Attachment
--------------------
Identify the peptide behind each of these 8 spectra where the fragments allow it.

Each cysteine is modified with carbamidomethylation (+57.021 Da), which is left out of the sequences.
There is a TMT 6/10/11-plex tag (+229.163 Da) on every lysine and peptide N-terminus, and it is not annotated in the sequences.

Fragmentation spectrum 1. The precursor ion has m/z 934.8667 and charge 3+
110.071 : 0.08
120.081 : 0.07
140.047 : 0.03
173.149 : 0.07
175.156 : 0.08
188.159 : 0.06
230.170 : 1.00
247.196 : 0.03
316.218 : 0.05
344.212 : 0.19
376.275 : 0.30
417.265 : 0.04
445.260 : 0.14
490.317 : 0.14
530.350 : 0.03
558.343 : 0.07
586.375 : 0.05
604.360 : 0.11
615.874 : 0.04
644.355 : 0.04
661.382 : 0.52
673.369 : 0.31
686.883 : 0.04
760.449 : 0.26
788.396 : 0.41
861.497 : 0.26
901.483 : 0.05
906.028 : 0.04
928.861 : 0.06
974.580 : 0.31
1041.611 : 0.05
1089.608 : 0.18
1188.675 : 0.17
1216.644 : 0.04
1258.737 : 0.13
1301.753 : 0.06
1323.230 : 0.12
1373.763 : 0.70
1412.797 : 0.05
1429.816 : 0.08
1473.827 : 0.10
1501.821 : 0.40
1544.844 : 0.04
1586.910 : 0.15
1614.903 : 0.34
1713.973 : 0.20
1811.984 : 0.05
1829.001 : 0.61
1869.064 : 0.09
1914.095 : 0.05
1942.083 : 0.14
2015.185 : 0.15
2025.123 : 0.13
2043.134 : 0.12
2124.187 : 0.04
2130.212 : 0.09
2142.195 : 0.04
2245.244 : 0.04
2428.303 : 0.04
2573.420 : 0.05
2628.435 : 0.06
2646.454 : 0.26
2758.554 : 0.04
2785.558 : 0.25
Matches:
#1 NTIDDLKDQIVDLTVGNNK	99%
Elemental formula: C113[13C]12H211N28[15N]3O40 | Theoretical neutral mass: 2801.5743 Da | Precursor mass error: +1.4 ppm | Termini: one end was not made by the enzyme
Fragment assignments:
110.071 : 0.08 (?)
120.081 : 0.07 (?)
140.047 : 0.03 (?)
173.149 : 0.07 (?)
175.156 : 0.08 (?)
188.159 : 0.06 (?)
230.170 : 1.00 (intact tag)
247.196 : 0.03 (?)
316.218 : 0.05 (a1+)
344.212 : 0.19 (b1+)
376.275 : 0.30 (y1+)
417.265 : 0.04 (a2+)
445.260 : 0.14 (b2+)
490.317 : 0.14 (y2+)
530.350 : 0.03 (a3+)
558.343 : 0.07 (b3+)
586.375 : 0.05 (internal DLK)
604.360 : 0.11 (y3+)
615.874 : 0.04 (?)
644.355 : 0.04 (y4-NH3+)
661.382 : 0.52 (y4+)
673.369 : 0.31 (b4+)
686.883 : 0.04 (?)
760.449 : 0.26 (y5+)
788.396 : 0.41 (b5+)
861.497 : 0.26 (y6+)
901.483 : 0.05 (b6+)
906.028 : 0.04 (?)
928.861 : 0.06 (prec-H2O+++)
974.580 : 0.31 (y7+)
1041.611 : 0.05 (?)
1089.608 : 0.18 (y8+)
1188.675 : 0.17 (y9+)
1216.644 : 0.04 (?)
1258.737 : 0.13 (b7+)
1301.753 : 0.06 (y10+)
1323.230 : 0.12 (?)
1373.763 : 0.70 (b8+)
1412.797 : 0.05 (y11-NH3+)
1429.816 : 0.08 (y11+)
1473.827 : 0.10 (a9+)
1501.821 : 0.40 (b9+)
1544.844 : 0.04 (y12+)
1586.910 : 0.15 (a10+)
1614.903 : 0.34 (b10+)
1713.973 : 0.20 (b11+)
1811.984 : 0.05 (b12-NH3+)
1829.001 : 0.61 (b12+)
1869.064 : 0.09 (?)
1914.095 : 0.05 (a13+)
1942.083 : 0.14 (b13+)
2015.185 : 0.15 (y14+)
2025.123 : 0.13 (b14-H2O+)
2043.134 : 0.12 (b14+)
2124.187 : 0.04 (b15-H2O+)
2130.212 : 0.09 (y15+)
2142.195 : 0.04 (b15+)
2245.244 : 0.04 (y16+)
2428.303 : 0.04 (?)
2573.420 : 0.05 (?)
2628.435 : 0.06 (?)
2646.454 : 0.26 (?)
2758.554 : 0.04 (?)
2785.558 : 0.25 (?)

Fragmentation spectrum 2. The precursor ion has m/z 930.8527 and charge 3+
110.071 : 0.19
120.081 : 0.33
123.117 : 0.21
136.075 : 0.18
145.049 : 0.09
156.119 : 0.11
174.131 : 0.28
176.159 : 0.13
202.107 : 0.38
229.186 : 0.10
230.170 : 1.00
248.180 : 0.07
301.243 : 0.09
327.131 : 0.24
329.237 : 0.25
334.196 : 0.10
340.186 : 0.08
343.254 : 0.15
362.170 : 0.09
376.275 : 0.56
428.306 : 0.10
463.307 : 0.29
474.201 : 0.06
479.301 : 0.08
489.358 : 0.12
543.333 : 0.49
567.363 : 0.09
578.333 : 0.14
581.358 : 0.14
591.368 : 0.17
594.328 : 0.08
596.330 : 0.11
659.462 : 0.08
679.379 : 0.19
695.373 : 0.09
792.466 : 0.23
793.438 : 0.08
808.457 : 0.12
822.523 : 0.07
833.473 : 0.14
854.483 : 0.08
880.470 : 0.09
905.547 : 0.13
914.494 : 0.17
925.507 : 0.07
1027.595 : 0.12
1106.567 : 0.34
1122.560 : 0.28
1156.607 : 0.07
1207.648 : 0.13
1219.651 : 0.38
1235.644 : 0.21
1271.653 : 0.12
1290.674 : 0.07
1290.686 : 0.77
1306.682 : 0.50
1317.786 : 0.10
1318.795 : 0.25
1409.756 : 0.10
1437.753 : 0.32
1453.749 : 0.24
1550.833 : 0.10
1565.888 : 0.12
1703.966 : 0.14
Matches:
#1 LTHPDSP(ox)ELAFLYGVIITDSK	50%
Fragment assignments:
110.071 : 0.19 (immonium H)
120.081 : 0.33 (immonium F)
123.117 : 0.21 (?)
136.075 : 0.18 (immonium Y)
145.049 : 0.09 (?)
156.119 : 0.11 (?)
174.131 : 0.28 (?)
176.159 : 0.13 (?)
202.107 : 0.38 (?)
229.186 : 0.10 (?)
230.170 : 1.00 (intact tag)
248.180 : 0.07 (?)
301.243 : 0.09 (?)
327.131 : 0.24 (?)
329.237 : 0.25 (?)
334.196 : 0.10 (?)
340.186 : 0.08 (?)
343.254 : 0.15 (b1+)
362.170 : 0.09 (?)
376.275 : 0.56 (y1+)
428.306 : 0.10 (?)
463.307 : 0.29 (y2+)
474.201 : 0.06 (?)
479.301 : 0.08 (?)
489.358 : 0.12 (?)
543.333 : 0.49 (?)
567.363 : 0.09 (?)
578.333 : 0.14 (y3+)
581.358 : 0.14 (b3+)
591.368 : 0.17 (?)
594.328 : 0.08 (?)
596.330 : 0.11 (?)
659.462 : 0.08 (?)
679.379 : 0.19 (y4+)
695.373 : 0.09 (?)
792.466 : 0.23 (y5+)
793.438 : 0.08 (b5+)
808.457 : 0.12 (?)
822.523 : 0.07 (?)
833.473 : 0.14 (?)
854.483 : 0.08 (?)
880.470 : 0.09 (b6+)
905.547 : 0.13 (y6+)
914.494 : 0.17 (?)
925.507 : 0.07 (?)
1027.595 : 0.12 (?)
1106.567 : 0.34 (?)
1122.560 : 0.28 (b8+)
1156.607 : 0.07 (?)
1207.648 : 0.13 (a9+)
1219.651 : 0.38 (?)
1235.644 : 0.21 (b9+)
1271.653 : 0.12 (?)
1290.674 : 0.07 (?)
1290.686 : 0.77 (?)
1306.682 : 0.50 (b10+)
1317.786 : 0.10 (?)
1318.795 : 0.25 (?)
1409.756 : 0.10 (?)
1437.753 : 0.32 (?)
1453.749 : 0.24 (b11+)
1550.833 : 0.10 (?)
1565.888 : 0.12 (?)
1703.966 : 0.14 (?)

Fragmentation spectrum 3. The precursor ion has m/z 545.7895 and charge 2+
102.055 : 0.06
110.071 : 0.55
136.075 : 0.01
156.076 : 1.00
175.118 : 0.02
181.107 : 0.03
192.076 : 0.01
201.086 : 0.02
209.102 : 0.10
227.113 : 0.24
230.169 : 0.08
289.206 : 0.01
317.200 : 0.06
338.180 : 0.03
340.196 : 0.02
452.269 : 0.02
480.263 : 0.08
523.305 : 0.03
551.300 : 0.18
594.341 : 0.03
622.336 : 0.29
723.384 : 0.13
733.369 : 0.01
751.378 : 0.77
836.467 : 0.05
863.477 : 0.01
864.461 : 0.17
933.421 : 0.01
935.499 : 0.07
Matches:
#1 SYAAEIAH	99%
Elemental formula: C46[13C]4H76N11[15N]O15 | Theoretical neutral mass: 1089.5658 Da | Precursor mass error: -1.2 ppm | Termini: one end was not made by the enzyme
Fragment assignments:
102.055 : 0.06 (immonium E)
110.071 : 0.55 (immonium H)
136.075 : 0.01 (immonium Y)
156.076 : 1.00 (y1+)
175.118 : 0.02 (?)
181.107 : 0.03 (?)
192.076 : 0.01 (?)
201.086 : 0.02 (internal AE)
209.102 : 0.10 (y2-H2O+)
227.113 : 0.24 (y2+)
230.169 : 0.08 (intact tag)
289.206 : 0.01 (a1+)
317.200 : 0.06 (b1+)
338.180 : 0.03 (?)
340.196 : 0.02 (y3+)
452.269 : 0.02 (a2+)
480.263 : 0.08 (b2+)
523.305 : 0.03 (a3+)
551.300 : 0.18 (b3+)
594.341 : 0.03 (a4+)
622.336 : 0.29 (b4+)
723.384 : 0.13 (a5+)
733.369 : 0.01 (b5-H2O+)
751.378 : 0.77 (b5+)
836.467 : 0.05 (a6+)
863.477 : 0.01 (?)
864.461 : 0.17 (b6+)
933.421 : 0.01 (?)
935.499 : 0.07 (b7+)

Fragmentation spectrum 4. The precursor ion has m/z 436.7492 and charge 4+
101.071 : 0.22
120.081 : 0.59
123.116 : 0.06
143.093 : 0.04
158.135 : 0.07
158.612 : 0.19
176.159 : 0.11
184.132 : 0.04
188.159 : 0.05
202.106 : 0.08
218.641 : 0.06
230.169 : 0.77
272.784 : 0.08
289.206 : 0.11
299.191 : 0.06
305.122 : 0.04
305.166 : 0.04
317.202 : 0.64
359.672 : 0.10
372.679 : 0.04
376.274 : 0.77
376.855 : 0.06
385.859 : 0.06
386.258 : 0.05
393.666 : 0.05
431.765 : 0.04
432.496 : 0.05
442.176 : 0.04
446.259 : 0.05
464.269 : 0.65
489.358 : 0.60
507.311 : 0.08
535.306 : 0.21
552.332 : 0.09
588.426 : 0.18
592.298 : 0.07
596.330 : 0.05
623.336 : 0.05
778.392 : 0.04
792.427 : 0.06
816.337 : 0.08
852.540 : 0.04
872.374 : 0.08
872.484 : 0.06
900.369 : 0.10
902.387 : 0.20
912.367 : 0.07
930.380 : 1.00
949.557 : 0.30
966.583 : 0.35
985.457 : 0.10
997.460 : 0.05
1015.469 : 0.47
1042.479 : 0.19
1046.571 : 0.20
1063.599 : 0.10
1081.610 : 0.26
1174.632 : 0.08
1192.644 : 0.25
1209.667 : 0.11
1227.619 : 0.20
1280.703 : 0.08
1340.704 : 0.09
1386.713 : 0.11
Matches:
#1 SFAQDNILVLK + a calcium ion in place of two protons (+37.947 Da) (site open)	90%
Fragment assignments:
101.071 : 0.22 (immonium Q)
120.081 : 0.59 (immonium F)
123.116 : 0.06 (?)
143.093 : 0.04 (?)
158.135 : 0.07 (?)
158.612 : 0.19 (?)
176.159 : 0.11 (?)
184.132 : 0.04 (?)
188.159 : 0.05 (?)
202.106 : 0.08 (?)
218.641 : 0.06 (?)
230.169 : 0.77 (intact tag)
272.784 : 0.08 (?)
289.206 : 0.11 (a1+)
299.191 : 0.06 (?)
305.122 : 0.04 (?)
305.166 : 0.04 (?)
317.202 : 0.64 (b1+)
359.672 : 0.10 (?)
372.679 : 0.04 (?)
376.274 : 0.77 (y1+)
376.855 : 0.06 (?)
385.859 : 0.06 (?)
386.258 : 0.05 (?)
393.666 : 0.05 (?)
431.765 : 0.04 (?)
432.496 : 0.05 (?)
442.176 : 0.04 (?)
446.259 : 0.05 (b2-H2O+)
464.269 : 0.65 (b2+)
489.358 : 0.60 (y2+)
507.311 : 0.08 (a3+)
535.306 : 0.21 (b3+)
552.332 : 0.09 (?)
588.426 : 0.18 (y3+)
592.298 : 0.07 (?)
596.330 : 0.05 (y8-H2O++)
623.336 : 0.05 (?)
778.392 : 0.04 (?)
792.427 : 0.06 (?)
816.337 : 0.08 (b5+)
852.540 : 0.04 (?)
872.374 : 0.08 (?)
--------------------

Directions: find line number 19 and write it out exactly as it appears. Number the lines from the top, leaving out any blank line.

530.350 : 0.03